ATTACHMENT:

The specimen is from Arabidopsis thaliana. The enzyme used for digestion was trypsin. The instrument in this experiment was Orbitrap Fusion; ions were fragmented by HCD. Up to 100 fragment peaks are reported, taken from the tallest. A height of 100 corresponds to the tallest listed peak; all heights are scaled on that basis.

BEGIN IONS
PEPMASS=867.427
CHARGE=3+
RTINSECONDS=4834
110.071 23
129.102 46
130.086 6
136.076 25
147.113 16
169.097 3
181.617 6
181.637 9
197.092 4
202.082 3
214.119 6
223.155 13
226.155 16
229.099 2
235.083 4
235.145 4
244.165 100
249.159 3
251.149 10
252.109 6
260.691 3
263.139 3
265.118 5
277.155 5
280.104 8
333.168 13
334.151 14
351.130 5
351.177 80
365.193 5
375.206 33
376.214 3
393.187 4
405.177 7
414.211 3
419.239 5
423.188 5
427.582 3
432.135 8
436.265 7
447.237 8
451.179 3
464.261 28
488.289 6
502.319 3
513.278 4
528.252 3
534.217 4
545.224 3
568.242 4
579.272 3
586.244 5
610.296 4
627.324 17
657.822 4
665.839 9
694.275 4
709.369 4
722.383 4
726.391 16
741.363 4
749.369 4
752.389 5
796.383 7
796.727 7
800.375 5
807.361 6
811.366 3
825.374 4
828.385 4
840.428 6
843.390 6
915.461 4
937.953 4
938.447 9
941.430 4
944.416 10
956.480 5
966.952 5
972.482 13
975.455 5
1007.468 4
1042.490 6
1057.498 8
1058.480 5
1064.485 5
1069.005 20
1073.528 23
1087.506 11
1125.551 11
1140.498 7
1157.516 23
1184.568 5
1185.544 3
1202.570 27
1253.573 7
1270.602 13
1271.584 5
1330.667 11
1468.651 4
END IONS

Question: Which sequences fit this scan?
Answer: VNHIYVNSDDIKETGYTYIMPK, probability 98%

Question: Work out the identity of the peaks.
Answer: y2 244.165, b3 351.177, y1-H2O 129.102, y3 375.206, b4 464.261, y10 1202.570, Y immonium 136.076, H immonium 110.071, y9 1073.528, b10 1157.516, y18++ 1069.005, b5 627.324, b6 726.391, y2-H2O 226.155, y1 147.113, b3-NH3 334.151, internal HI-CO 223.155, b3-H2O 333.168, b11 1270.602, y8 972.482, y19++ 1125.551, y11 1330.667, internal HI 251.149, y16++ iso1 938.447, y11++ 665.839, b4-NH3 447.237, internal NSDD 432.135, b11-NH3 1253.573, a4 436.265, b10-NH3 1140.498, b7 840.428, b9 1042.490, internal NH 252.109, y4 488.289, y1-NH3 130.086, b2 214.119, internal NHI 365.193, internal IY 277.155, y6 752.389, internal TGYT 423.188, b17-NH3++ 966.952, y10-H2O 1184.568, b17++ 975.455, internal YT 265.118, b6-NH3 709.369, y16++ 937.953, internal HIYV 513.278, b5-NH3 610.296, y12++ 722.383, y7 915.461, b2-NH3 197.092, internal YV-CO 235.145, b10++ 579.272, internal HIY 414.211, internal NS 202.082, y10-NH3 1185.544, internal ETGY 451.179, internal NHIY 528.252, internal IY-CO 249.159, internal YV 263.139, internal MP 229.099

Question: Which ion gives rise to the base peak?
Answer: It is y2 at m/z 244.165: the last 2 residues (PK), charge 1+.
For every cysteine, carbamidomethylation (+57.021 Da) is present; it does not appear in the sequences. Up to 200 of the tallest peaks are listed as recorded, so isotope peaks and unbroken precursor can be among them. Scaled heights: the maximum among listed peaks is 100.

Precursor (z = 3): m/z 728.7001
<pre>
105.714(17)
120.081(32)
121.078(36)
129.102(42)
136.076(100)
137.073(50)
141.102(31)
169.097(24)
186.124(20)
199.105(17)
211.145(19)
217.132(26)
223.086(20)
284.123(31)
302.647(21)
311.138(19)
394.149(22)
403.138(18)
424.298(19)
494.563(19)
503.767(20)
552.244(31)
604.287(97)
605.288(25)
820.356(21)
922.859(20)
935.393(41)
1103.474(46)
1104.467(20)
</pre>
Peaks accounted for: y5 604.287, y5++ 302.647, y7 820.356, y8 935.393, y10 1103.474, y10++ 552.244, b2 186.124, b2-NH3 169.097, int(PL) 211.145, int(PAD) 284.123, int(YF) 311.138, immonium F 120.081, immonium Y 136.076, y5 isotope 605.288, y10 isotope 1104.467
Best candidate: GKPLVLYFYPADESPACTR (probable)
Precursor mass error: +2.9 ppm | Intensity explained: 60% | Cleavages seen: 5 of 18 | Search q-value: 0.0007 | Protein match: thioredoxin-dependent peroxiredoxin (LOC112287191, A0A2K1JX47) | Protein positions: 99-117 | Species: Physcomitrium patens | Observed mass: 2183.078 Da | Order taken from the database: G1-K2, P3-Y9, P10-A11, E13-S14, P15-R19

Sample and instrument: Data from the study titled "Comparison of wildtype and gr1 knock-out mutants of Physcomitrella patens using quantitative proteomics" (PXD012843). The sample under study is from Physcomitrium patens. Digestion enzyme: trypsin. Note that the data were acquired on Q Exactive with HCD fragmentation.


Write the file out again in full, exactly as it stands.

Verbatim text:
The specimen is from Arabidopsis thaliana. The enzyme used for digestion was trypsin. The instrument in this experiment was Orbitrap Fusion; ions were fragmented by HCD. Up to 100 fragment peaks are reported, taken from the tallest. A height of 100 corresponds to the tallest listed peak; all heights are scaled on that basis.

BEGIN IONS
PEPMASS=867.427
CHARGE=3+
RTINSECONDS=4834
110.071 23
129.102 46
130.086 6
136.076 25
147.113 16
169.097 3
181.617 6
181.637 9
197.092 4
202.082 3
214.119 6
223.155 13
226.155 16
229.099 2
235.083 4
235.145 4
244.165 100
249.159 3
251.149 10
252.109 6
260.691 3
263.139 3
265.118 5
277.155 5
280.104 8
333.168 13
334.151 14
351.130 5
351.177 80
365.193 5
375.206 33
376.214 3
393.187 4
405.177 7
414.211 3
419.239 5
423.188 5
427.582 3
432.135 8
436.265 7
447.237 8
451.179 3
464.261 28
488.289 6
502.319 3
513.278 4
528.252 3
534.217 4
545.224 3
568.242 4
579.272 3
586.244 5
610.296 4
627.324 17
657.822 4
665.839 9
694.275 4
709.369 4
722.383 4
726.391 16
741.363 4
749.369 4
752.389 5
796.383 7
796.727 7
800.375 5
807.361 6
811.366 3
825.374 4
828.385 4
840.428 6
843.390 6
915.461 4
937.953 4
938.447 9
941.430 4
944.416 10
956.480 5
966.952 5
972.482 13
975.455 5
1007.468 4
1042.490 6
1057.498 8
1058.480 5
1064.485 5
1069.005 20
1073.528 23
1087.506 11
1125.551 11
1140.498 7
1157.516 23
1184.568 5
1185.544 3
1202.570 27
1253.573 7
1270.602 13
1271.584 5
1330.667 11
1468.651 4
END IONS

Question: Which sequences fit this scan?
Answer: VNHIYVNSDDIKETGYTYIMPK, probability 98%

Question: Work out the identity of the peaks.
Answer: y2 244.165, b3 351.177, y1-H2O 129.102, y3 375.206, b4 464.261, y10 1202.570, Y immonium 136.076, H immonium 110.071, y9 1073.528, b10 1157.516, y18++ 1069.005, b5 627.324, b6 726.391, y2-H2O 226.155, y1 147.113, b3-NH3 334.151, internal HI-CO 223.155, b3-H2O 333.168, b11 1270.602, y8 972.482, y19++ 1125.551, y11 1330.667, internal HI 251.149, y16++ iso1 938.447, y11++ 665.839, b4-NH3 447.237, internal NSDD 432.135, b11-NH3 1253.573, a4 436.265, b10-NH3 1140.498, b7 840.428, b9 1042.490, internal NH 252.109, y4 488.289, y1-NH3 130.086, b2 214.119, internal NHI 365.193, internal IY 277.155, y6 752.389, internal TGYT 423.188, b17-NH3++ 966.952, y10-H2O 1184.568, b17++ 975.455, internal YT 265.118, b6-NH3 709.369, y16++ 937.953, internal HIYV 513.278, b5-NH3 610.296, y12++ 722.383, y7 915.461, b2-NH3 197.092, internal YV-CO 235.145, b10++ 579.272, internal HIY 414.211, internal NS 202.082, y10-NH3 1185.544, internal ETGY 451.179, internal NHIY 528.252, internal IY-CO 249.159, internal YV 263.139, internal MP 229.099

Question: Which ion gives rise to the base peak?
Answer: It is y2 at m/z 244.165: the last 2 residues (PK), charge 1+.
For every cysteine, carbamidomethylation (+57.021 Da) is present; it does not appear in the sequences. Up to 200 of the tallest peaks are listed as recorded, so isotope peaks and unbroken precursor can be among them. Scaled heights: the maximum among listed peaks is 100.

Precursor (z = 3): m/z 728.7001
<pre>
105.714(17)
120.081(32)
121.078(36)
129.102(42)
136.076(100)
137.073(50)
141.102(31)
169.097(24)
186.124(20)
199.105(17)
211.145(19)
217.132(26)
223.086(20)
284.123(31)
302.647(21)
311.138(19)
394.149(22)
403.138(18)
424.298(19)
494.563(19)
503.767(20)
552.244(31)
604.287(97)
605.288(25)
820.356(21)
922.859(20)
935.393(41)
1103.474(46)
1104.467(20)
</pre>
Peaks accounted for: y5 604.287, y5++ 302.647, y7 820.356, y8 935.393, y10 1103.474, y10++ 552.244, b2 186.124, b2-NH3 169.097, int(PL) 211.145, int(PAD) 284.123, int(YF) 311.138, immonium F 120.081, immonium Y 136.076, y5 isotope 605.288, y10 isotope 1104.467
Best candidate: GKPLVLYFYPADESPACTR (probable)
Precursor mass error: +2.9 ppm | Intensity explained: 60% | Cleavages seen: 5 of 18 | Search q-value: 0.0007 | Protein match: thioredoxin-dependent peroxiredoxin (LOC112287191, A0A2K1JX47) | Protein positions: 99-117 | Species: Physcomitrium patens | Observed mass: 2183.078 Da | Order taken from the database: G1-K2, P3-Y9, P10-A11, E13-S14, P15-R19

Sample and instrument: Data from the study titled "Comparison of wildtype and gr1 knock-out mutants of Physcomitrella patens using quantitative proteomics" (PXD012843). The sample under study is from Physcomitrium patens. Digestion enzyme: trypsin. Note that the data were acquired on Q Exactive with HCD fragmentation.